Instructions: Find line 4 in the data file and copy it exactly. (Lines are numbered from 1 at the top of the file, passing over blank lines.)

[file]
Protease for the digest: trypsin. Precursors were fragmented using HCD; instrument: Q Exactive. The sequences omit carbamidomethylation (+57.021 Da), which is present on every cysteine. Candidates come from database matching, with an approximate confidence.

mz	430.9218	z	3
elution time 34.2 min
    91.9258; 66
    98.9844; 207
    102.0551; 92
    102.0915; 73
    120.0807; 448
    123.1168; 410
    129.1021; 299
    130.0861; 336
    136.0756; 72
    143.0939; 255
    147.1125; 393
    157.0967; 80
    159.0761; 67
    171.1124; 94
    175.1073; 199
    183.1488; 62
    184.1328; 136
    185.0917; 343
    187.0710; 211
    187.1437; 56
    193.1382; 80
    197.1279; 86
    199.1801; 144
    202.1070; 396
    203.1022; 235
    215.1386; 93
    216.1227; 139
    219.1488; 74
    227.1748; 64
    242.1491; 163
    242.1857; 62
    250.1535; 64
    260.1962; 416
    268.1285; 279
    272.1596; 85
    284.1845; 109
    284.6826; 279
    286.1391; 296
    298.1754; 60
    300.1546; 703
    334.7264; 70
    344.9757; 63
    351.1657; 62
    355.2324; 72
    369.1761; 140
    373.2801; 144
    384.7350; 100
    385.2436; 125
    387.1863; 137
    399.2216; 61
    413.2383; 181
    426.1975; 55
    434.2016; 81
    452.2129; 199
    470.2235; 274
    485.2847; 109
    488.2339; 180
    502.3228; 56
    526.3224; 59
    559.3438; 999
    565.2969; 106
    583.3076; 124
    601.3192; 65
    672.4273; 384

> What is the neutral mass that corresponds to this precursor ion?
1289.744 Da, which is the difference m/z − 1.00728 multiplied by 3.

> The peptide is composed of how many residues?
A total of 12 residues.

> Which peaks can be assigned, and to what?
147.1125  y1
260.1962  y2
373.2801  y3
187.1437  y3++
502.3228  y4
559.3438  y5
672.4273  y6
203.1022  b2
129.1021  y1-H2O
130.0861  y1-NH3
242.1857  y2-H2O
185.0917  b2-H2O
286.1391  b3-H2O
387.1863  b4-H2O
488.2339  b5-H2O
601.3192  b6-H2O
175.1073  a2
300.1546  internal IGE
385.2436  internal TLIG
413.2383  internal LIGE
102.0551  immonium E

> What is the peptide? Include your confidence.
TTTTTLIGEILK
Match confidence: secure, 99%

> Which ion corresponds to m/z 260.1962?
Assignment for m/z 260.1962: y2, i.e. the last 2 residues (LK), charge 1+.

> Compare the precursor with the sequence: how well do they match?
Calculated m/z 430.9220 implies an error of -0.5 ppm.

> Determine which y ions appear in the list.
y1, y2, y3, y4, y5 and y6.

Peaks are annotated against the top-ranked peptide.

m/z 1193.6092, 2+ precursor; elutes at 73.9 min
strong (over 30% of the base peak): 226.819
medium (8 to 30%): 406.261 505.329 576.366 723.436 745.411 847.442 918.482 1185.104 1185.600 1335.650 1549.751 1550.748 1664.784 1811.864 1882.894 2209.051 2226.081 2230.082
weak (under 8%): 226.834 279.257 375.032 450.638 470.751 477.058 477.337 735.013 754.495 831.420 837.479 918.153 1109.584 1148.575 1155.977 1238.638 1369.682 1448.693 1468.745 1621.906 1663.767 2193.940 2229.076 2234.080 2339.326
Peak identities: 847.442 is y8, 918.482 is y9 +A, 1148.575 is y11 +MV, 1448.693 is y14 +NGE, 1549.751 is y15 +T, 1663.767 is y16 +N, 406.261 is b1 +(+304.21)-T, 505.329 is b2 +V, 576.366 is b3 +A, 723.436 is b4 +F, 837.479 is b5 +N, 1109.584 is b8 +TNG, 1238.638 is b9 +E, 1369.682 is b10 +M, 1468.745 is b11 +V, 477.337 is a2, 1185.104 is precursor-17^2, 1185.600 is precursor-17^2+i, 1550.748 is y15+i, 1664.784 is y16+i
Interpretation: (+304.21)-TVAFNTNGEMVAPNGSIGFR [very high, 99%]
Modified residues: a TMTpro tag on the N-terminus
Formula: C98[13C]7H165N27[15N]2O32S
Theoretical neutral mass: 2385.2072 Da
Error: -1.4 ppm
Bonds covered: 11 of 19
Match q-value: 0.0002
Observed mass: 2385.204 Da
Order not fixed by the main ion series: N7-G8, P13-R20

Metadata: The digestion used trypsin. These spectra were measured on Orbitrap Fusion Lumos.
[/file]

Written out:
    91.9258; 66